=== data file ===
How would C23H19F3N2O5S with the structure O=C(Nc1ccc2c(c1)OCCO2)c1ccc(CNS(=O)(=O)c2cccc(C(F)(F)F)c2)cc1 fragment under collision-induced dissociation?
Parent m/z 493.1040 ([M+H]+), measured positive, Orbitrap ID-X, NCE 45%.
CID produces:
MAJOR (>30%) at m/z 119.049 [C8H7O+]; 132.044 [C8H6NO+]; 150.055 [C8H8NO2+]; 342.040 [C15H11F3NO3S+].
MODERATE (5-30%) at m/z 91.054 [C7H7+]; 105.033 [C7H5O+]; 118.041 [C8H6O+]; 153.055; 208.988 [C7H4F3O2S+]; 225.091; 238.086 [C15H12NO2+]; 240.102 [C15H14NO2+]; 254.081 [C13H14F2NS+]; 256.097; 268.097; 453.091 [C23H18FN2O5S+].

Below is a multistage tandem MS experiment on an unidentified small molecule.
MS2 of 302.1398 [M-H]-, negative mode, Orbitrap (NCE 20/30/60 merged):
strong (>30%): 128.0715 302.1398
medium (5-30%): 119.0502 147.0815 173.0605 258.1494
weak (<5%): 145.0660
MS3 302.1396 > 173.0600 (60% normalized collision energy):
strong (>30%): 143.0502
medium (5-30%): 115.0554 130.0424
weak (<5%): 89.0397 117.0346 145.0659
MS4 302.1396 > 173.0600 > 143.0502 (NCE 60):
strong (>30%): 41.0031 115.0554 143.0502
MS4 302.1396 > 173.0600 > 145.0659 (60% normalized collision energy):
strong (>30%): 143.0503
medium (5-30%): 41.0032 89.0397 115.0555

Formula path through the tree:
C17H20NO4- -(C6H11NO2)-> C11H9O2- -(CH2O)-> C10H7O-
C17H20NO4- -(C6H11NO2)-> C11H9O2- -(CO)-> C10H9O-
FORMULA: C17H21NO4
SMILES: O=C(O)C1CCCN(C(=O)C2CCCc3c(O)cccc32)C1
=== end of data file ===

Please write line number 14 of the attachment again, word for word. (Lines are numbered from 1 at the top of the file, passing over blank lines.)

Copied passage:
weak (<5%): 89.0397 117.0346 145.0659